DO WE DO ENOUGH TO ENCOURAGE CREATIVITY? NO, BUT WE SPEND A GREAT DEAL OF TIME CRUSHING IT
I’ve got great faith in the power of creativity to change life for the better—but I’m painfully aware that powerful vested interests try and block every move in that direction.
In essence, creativity means not just questioning the status quo—but changing it—and that normally means threatening someone’s rice bowl for a while. Besides, change in itself—even if considered good—is disruptive. It forces us out of our comfort zones and makes us feel insecure—emotionally, even if not logically.
In short, society is ambivalent about creativity—and we have a tendency to sideline it into the creative arts. There, we can use it for entertainment—without feeling threatened.
Creativity, in the context of how most of us earn a living, is another matter entirely. There, although we talk the talk, we resist it ferociously—with considerable success. And we start off by hammering creativity out of our children through the school system. We call the process ‘socialization.’ Unfortunately, that tends to be interpreted as the need to conform—and conformity is no friend of creativity.
Housing is a case in point. Given the importance of a home in our lives, you would think by now we would have come up with a low-cost, energy efficient, environmentally friendly home—and the technology exists—but we are still building homes much as we did fifty years ago.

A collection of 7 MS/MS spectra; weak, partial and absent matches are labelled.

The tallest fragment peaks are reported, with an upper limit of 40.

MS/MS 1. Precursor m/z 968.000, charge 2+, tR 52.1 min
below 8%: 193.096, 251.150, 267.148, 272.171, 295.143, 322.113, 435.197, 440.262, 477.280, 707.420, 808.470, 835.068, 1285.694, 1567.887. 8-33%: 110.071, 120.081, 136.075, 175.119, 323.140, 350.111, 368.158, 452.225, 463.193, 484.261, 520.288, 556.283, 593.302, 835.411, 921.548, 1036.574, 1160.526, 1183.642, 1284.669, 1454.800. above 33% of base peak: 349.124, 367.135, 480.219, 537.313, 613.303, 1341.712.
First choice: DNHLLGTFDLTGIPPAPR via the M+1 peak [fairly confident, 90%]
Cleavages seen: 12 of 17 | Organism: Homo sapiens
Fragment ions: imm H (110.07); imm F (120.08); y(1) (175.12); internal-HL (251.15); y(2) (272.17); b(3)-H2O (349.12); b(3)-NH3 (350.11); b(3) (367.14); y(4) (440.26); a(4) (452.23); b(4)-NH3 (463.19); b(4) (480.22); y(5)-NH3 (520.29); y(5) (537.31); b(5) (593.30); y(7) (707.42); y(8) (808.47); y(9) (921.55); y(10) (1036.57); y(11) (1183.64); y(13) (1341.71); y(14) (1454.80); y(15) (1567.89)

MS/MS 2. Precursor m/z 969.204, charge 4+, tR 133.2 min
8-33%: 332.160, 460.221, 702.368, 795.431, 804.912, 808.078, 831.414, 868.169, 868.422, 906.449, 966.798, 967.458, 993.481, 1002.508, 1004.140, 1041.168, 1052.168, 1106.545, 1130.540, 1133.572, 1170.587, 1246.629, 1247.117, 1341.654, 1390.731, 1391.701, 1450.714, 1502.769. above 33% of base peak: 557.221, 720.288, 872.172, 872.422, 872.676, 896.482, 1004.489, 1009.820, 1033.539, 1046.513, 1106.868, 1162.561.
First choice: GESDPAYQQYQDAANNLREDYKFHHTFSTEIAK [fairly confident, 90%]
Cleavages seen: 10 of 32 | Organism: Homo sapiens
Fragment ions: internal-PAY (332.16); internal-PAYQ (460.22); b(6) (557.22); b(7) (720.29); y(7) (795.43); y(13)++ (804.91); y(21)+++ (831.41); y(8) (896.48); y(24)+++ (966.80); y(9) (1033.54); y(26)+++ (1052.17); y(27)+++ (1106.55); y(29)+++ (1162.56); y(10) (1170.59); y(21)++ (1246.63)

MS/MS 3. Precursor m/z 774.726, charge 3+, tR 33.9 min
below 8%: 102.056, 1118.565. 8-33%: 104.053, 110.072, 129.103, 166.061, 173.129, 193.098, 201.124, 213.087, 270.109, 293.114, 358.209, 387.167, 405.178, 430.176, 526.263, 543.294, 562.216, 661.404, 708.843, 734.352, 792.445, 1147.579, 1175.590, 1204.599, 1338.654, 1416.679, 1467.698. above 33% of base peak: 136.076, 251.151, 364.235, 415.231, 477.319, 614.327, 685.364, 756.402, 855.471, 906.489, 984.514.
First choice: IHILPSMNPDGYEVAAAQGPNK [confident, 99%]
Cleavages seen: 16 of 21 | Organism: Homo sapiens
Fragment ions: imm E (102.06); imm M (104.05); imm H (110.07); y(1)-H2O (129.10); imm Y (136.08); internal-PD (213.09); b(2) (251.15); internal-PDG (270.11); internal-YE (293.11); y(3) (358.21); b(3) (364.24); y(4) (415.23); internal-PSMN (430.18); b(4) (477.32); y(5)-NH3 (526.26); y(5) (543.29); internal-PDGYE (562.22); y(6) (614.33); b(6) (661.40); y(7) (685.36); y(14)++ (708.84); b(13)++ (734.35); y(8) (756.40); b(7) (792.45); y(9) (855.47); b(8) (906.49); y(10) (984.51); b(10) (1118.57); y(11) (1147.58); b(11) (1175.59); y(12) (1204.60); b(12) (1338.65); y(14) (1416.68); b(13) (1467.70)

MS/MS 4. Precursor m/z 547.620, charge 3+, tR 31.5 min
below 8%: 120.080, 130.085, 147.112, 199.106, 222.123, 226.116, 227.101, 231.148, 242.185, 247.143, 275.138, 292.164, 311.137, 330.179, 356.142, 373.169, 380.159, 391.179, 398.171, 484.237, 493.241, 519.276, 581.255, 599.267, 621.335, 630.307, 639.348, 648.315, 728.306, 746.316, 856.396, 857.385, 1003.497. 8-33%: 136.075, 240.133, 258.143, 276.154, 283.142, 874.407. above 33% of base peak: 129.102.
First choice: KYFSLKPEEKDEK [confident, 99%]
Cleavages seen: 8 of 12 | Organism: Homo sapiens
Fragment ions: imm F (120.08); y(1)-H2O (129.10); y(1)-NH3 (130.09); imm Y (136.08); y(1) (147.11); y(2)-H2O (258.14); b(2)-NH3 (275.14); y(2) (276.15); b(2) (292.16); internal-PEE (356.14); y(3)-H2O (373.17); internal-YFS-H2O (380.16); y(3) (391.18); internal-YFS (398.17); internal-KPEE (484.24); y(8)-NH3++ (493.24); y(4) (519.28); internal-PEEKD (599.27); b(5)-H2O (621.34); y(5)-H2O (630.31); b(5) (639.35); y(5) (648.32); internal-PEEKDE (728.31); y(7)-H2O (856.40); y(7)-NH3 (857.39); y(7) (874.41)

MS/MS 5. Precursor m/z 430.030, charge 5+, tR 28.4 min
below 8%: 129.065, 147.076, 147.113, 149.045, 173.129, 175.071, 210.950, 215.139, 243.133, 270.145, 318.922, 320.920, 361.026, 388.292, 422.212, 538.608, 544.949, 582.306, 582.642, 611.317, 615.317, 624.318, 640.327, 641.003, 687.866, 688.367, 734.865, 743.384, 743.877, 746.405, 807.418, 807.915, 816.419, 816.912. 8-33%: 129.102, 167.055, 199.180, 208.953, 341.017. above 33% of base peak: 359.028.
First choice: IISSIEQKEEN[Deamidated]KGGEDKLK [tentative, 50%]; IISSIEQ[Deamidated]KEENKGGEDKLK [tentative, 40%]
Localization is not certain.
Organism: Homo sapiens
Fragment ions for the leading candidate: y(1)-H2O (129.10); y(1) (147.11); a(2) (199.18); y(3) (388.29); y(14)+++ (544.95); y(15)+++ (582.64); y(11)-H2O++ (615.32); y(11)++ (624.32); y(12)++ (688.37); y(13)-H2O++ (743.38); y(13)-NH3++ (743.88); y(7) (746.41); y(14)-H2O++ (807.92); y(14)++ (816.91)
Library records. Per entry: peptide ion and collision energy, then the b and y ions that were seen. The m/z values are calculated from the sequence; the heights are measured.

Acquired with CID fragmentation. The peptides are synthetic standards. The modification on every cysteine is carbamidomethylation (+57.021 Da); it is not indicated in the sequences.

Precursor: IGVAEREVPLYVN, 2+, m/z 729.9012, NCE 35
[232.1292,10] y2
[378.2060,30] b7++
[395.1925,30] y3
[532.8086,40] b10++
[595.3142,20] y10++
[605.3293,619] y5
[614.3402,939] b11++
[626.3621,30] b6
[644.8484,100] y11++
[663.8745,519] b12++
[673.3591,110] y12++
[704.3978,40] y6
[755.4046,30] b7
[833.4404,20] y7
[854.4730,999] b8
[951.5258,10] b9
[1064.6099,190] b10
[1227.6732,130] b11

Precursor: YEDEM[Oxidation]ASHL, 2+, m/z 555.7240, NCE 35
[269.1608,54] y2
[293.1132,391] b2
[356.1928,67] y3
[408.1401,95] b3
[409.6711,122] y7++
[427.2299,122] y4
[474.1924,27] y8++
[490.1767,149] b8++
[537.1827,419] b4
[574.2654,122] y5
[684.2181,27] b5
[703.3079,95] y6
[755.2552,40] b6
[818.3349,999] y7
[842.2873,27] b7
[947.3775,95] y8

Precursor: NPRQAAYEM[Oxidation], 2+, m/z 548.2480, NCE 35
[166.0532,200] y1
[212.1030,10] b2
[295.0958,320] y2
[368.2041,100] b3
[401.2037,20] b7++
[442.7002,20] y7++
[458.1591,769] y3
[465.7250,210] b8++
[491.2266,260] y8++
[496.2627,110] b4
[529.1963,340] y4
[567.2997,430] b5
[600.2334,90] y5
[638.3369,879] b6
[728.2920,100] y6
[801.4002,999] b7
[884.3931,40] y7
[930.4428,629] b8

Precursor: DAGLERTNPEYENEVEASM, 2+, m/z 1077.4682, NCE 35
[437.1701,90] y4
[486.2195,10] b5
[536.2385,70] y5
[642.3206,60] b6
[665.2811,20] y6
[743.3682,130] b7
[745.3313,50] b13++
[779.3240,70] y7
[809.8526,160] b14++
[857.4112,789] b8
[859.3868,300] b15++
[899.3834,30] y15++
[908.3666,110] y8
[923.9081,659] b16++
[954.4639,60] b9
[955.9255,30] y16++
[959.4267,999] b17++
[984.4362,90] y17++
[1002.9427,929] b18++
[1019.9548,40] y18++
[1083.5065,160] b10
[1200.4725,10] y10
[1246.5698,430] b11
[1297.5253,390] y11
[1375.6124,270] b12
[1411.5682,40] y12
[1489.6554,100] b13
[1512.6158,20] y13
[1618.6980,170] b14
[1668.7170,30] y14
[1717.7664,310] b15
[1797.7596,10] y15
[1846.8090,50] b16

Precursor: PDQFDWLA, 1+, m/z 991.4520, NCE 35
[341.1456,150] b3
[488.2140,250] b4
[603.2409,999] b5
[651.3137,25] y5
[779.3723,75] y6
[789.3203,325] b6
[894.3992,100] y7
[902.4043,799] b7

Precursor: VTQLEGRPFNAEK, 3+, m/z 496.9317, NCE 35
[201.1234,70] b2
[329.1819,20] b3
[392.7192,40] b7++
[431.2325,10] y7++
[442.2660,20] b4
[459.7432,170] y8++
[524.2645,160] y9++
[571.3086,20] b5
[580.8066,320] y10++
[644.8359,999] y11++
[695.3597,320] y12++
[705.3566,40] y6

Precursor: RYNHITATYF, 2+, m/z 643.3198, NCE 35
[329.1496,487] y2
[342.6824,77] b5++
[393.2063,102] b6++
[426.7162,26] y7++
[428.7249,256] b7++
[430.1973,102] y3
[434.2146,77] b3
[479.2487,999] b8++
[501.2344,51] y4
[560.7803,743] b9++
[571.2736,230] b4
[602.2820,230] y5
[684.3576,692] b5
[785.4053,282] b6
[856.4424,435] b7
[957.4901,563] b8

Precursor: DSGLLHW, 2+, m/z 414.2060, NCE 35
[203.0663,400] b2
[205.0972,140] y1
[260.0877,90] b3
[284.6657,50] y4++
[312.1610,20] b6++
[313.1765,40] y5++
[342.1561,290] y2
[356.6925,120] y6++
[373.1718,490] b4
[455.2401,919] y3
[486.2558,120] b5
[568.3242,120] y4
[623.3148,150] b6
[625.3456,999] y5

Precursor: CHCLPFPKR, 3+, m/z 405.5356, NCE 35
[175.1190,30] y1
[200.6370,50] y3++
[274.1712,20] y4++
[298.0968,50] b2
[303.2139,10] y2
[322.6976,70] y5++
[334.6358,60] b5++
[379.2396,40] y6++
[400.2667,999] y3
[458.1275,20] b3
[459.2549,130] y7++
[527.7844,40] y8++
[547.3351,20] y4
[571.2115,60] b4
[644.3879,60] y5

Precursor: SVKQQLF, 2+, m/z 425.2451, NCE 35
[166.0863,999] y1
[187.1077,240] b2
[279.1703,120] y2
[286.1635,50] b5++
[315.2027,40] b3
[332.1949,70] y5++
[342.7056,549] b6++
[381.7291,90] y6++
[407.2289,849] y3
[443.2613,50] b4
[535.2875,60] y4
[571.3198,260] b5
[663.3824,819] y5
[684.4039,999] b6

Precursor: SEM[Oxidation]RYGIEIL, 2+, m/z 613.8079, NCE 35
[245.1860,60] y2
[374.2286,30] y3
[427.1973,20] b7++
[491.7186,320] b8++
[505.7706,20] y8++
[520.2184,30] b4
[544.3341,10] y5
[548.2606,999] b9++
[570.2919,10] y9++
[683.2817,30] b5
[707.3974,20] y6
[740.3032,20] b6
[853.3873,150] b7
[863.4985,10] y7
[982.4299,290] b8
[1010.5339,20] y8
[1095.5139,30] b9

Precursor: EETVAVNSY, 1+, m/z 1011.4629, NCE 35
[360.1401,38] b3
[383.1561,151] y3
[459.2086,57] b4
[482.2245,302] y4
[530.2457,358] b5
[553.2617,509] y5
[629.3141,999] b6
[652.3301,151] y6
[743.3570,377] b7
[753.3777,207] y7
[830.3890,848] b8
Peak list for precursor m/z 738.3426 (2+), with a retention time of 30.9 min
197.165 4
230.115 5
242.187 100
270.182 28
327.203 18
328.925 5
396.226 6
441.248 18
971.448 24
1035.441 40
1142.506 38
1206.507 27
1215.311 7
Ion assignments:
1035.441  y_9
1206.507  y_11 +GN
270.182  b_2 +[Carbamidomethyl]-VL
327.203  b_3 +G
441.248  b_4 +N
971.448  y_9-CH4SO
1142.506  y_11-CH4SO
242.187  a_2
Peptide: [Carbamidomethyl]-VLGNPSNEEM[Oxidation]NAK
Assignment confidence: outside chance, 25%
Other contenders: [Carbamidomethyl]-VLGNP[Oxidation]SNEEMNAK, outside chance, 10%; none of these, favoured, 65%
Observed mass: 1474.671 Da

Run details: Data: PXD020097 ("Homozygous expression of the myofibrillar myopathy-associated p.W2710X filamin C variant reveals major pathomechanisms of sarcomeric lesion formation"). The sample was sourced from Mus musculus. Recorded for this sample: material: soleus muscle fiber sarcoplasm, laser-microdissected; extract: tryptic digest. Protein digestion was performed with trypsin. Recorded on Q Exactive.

The Constitution is another example. It was a truly creative document in its day—but the evidence is abundant that a fresh creative eye is needed now (And the Founding Fathers expected it to be changed). Are we doing anything about it? Not so you’d notice.
I haven’t read Ed Catmull’s book yet—but his success with Pixar is a matter of record and deserves our admiration. Nonetheless, what I would really like to see would be the creative talents of people like him and his remarkable team applied to wider issues—everything from matters of social concern to climate change. Movies are a fine thing—and I love them—but creativity should know no borders. It’s a phenomenal force that we don’t seem to know how to harness adequately as yet.
Certainly, the creative arts enrich our lives to an extraordinary degree—but why stop there?
It strikes me as self evident that we need to become vastly more creative about harnessing and deploying our innate creativity. The potential is there. The support for encouraging it across the board is not.
The answers are out there. We just have to go and look. But are we asking the right questions? I’m far from sure about that.
THOROUGHLY ENTERTAINING WRITER’S BLOG
“It’s been three years since I began writing stories as a profession. I have had three books published so far: The Skull Rosary, The Ghost Hunters of Kurseong, Krishna. Two of these released in 2013. Needless to say, I feel good.”